As the proposed Gogebic Taconite open-pit iron mine in northwest Wisconsin moves closer and closer to reality — it passed the state Legislature’s Joint Finance Committee on Monday, which sends it to the state Senate for a vote today, and to the Assembly next week — we reiterate our position that approval for such massive operations should give consideration to the need for jobs and protection of the environment. Not one or the other.
Waste material from a 4 1/2-mile-long open-pit iron mine would cover up to 40 percent of a 3,300-acre site in the Penokee Range near Mellen that is now home to wetlands and trout streams, a Gogebic Taconite official said last week.
Changes to Wisconsin’s wetland regulations would allow mining companies such as Gogebic to destroy some waterways and wetlands — even certain high-quality wetlands — if they build replacement wetlands elsewhere. Research, however, shows restoring wetlands in another location, a practice called mitigation, has proved only marginally successful and does not compensate for the flood- and pollution-control functions performed by wetlands at a specific site.
“It’s like if I told you that I’m going to take your house away from you but I promise to decorate your garage. You lose both area and function,” said Joy Zedler, a UW-Madison professor of botany and director of research at the UW Arboretum.
Zedler doesn’t have to look far for an example of wetlands removal done wrong.
The Class of 1918 Marsh, on the UW-Madison campus, is a tiny remnant of a large wetland that formerly covered all of the area now occupied by playing fields, parking lots and the Nielsen Tennis Stadium built in the 1960s, according to the UW Lakeshore Nature Preserve website. An early-1970s environmental studies class persuaded the university administration to preserve what remained of the marsh as a wildlife refuge and teaching and research area. But over the past quarter-century, little has been done to maintain the marsh. It suffers from runoff from nearby construction sites, parking lots and fertilized playing fields. In addition, a field at the marsh is used by plowing crews to store snow (with its accompanying salt and debris) in winter.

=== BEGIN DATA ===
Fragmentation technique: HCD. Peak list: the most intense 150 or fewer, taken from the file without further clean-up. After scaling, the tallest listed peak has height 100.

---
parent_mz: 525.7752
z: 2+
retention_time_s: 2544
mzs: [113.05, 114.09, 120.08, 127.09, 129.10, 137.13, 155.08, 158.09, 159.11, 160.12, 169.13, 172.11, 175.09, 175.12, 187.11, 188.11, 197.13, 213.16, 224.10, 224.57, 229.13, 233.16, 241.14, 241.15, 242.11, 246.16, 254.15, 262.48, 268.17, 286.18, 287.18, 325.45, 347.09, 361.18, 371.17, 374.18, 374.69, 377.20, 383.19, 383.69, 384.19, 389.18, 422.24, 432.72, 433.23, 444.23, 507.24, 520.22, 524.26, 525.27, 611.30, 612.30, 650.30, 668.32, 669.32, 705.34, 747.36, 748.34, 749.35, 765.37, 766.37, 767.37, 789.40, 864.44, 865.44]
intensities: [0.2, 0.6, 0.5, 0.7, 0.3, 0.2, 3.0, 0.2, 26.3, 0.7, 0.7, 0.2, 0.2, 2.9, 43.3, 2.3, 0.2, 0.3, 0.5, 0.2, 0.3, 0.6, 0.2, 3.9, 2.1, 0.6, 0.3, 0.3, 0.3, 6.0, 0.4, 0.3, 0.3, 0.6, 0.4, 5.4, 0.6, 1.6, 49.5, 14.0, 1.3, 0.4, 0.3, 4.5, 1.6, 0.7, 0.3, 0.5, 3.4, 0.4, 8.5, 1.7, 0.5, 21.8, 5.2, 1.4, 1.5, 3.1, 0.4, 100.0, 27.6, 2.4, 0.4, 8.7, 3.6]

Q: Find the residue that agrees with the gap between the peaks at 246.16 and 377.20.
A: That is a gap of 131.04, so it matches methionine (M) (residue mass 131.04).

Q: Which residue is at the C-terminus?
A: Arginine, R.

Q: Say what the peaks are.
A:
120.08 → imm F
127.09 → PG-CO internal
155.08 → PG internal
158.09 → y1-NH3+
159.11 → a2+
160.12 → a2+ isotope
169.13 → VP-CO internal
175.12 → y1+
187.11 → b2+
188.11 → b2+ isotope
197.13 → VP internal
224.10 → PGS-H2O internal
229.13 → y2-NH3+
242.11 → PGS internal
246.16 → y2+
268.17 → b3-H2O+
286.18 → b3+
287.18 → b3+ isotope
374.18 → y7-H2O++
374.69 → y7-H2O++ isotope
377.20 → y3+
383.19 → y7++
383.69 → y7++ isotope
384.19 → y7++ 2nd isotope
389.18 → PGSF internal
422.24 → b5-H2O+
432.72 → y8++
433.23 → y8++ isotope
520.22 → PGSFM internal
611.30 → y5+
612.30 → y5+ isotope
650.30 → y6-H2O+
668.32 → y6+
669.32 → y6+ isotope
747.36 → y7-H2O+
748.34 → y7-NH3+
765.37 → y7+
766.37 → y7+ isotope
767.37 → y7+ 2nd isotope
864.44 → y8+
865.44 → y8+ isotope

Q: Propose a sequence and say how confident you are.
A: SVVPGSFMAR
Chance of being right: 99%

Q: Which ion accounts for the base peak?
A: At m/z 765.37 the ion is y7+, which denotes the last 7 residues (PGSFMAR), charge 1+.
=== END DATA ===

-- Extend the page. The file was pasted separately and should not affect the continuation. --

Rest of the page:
Native plant diversity is low in the Class of 1918 Marsh, according to Friends of the Lakeshore Nature Preserve website. A few, very dominant species have taken over much of the area. Animal diversity has decreased as plant diversity has decreased.
In contrast are the recent developments in northeast Wisconsin. The sporting-goods chain Cabela’s is engaged in new construction in Suamico, near Green Bay, and that construction is causing some acreage at Barkhausen Waterfowl Preserve to be removed.
The Green Bay Packers, who have leased land near Lambeau Field to Cabela’s to improve the business district near the stadium, have donated $75,000 to the wetland conservation effort in Suamico, the Green Bay Press-Gazette reported last month.
The team entered into partnership with Ducks Unlimited to ensure proper treatment of wildlife, said Packers Executive Committee member John Bergstrom. “Perception was somehow or another we weren’t as respectful to the wetlands as we wanted to be,” Bergstrom said. “Ducks Unlimited came to our rescue, and were our partners as we went through different hoops. We never, ever wanted to damage the wetlands.”
With regard to the Penokee Range, Gogebic Taconite acknowledges that the mine cannot be built without some loss of wetlands. Critics, however, said the loss of wetlands in the leased land could be in the hundreds of acres. And, they add, the loss is made more significant because the land is a headwaters, which heightens the importance of the ecological function of the area’s cumulative wetland acreage.
Erin O’Brien of the Wisconsin Wetlands Association told the Wisconsin State Journal recently that if you remove too many acres of the wetlands, you reduce the ability of the landscape to slowly release snow and floodwaters and increase the chances that silt and pollutants will run off the site.
“You alter the force of streams,” O’Brien said. “And all of this is flowing into Lake Superior.”
While there is overwhelming support statewide for the mine among small business owners — 81.9 percent in favor, according to the National Federation of Independent Businesses after a survey of its 11,000 state member businesses — a Feb. 9 public forum in Ashland showed that anti-mine sentiment was just as strong. The key distinction being the people at the Ashland forum are much more likely to actually live in the area where the mine would be built.
Gogebic Taconite has said the mine would create 700 jobs over 35 years, which would be an obvious economic benefit to northwest Wisconsin. The mine should go forward, but at the same time careful consideration must be given to the way in which the mine goes forward.